Chocolate vs Kale: A look at the Canadian import market

Throughout the month of November, we’ll explore global patterns in agricultural and food trade, and the role Canada plays in that trade. These posts will build on the insights from our recently released trade ranking reports for agriculture and manufactured foodWe examine Canada’s rankings as a world exporter, the commodities in which we have an export advantage, and the opportunities ahead for agriculture and manufactured food exports.

Although there would appear to be no relation between kale, chocolate, crustaceans, and bread, they have one commonality: they are some of Canada’s top agricultural and food imports.

Canada’s leading imports of agricultural commodities and food products have changed only slightly over the last ten years. The same “top ten” list of commodities has remained relatively consistent since 2007, and in all the commodities other than fruit juices, the demand for these products has increased. Some of which have increased by over 120%.

Canada’s top imports continue to grow

Trends in agricultural imports are mostly influenced by consumer preferences and our limited ability to grow these products. The top agricultural imports have all shown significant growth since 2007. Cabbages and kale, other nuts, and dates, figs and pineapples saw the greatest percentage growth over the past ten years (Figure 1). Although it is our 8th largest import, Canada is leading the world in imports of cabbages and kale.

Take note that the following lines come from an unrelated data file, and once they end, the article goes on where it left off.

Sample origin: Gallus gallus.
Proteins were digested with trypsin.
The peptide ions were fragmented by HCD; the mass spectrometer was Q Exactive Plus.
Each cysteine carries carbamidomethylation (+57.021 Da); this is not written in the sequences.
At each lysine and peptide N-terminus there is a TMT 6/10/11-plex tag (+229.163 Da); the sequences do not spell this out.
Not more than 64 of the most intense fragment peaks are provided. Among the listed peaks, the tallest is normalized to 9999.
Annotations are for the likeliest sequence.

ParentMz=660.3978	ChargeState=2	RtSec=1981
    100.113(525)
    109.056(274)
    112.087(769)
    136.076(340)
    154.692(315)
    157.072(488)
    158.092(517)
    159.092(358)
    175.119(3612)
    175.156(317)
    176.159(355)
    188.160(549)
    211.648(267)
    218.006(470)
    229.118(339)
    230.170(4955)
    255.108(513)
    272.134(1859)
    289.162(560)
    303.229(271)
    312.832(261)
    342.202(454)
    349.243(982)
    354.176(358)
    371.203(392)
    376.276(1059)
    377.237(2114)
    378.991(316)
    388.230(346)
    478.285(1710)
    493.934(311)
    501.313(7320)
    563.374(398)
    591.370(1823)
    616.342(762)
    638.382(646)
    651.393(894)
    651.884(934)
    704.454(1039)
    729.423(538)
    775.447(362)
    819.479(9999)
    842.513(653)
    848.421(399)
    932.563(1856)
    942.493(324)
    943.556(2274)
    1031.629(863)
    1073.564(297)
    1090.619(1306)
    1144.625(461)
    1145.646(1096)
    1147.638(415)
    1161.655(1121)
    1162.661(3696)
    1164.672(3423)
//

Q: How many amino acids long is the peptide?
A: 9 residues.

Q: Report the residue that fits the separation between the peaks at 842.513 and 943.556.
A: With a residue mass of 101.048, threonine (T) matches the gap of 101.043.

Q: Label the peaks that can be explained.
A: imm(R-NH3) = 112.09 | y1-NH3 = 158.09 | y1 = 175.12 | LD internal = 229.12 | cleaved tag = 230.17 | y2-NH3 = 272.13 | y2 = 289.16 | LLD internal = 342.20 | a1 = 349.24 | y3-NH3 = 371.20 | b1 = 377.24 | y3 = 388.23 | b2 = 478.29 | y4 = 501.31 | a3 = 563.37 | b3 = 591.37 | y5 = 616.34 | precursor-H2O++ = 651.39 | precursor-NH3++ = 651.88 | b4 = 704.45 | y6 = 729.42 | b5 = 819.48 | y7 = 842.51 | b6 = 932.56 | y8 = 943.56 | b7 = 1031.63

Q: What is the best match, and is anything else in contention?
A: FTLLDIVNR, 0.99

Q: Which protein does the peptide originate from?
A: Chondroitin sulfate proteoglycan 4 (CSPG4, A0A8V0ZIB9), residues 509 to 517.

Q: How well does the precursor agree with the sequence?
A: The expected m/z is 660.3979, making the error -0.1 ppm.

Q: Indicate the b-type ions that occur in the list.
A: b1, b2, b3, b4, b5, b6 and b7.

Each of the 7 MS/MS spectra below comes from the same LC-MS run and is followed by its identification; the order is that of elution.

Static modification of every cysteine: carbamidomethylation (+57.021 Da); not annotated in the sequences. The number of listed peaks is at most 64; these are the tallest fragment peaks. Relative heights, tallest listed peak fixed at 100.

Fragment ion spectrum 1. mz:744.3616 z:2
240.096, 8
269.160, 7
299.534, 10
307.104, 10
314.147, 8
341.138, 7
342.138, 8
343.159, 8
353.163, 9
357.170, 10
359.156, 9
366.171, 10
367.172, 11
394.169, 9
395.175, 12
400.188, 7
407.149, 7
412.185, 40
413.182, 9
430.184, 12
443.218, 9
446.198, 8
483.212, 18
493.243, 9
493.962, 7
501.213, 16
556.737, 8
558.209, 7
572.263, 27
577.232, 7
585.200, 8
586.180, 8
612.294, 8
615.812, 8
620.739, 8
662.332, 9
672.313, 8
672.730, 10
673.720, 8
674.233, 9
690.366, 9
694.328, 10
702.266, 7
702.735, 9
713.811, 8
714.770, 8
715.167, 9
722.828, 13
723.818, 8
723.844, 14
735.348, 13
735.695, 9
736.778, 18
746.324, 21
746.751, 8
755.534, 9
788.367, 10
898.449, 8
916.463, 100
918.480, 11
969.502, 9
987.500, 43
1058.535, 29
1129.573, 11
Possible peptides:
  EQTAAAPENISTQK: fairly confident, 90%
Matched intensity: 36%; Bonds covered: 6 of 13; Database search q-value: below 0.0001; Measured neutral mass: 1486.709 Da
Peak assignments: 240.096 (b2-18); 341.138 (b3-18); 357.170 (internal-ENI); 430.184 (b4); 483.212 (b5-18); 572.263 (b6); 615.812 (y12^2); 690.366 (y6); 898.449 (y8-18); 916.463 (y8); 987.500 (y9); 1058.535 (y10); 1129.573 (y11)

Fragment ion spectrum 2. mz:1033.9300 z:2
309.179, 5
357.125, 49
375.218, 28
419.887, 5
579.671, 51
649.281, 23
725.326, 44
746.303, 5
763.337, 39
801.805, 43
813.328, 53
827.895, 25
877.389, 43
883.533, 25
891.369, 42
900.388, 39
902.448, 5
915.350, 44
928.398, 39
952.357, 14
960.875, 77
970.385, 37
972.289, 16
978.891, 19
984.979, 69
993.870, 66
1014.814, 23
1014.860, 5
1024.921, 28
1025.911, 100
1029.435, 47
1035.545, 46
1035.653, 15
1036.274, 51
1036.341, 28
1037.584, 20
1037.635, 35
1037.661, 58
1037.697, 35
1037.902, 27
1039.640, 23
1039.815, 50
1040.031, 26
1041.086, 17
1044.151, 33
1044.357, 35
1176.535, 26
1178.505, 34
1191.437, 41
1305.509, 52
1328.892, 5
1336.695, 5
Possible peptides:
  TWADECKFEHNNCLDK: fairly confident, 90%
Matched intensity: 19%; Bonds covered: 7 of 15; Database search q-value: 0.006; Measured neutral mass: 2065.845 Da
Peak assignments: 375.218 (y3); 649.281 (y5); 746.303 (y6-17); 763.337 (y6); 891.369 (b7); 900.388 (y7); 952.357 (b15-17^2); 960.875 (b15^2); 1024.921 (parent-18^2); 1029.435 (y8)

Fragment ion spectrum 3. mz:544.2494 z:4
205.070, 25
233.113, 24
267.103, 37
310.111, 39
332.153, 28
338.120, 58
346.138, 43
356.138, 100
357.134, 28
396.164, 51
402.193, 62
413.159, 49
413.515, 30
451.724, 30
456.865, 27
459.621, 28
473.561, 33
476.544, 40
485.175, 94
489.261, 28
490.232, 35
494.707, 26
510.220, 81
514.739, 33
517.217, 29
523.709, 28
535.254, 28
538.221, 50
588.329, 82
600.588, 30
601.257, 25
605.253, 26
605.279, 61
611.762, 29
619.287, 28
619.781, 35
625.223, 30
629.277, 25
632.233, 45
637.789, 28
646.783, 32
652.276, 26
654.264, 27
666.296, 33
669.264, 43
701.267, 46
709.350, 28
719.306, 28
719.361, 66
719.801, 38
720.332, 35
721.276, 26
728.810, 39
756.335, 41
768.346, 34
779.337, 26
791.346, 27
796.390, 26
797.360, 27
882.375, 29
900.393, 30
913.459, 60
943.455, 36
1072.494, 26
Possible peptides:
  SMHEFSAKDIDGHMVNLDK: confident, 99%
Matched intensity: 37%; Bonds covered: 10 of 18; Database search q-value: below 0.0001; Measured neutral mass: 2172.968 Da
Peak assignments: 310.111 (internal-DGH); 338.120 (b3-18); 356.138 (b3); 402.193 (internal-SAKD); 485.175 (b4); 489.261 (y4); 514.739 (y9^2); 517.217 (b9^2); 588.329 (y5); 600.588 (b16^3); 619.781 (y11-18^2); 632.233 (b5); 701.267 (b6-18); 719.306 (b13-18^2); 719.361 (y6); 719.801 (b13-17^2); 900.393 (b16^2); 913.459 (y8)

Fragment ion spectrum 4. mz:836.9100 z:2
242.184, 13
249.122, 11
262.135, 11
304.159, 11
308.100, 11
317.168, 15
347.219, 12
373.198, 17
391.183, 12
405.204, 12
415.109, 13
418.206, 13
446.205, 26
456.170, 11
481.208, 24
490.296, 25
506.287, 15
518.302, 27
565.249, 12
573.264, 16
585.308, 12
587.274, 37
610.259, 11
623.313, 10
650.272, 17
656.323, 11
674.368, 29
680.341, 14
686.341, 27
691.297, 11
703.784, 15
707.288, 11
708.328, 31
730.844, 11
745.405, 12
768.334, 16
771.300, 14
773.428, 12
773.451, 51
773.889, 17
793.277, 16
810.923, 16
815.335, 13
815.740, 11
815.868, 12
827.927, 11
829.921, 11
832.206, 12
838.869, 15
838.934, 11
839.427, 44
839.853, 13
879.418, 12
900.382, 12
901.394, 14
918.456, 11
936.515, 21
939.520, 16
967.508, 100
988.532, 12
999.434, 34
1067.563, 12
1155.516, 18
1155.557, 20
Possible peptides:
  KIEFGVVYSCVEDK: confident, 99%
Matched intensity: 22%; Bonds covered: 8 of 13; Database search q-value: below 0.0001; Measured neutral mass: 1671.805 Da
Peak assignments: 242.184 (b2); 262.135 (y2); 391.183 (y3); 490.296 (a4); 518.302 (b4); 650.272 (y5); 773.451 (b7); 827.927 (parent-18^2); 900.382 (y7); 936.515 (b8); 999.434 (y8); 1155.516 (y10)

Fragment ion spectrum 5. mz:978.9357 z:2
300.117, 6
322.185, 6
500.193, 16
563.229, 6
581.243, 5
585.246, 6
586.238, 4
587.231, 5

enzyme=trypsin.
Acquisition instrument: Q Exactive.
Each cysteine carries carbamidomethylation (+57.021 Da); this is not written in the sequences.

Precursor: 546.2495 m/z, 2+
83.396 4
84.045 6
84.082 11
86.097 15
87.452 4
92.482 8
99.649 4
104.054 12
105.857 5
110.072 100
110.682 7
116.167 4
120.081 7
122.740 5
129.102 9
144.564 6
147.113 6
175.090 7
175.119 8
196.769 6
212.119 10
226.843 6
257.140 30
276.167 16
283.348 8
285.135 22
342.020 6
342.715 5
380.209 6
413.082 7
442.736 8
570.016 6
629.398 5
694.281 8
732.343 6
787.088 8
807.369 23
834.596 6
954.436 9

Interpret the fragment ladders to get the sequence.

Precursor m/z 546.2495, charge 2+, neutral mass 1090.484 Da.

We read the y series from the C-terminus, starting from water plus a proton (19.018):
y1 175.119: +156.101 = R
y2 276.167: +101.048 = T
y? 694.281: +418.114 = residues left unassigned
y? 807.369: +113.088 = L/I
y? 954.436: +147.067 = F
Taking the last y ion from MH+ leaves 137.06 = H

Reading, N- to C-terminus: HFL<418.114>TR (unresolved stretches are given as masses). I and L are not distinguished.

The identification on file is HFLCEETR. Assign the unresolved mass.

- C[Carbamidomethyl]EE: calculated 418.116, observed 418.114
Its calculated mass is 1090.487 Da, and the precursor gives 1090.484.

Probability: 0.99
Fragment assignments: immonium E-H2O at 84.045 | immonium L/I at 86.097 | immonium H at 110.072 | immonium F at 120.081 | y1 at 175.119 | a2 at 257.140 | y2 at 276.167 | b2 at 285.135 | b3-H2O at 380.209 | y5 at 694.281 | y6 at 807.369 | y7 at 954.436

Figure 1: Demand for top ag imports continues to grow

Source : UN Comtrade Data, September 2017, imports ranked according to value in 2016

In the case of food, it is not unusual to see that we are both an exporter and importer of similar products. This can be explained by the level of differentiation and characteristics embodied in food products. Imports of our top processed foods have increased over the decade (Figure 2). Fruit juice imports is the only exception: they decreased by 6%. The rest of the top 10 products rose at least by 20%. Bread was the highest valued import in 2016 (US$1.44 billion) and interestingly, was also our third highest exported food product of 2016 (US $2.24 billion).

Figure 2: Canadian demand for top food imports continues to grow

Source : UN Comtrade Data, September 2017, imports ranked according to value in 2016

The decrease of imported corn

Of the top agricultural and food products, imports of corn have seen the largest decrease. In 2007, corn was the fourth largest agricultural import, and by 2016, they had fallen to 14th place. This is largely thanks to the 13% increase in Canadian corn production over the decade. As Canadian producers become more competitive in corn production, the need for imports has subsided. 

For the bigger picture, check out our FCC Ag Economics Trade Ranking Reports for agricultural commodities and manufactured food.

Amy Carduner
Agricultural Economist

Amy joined the FCC Ag Economics team in 2017 to monitor agricultural trends and identify opportunities and challenges in the sector. Amy grew up on a mixed farm in Saskatchewan and continues to support the family operation. She holds a Master in Applied Economics and Management from Cornell University and a Bachelor in Agricultural Economics from the University of Saskatchewan.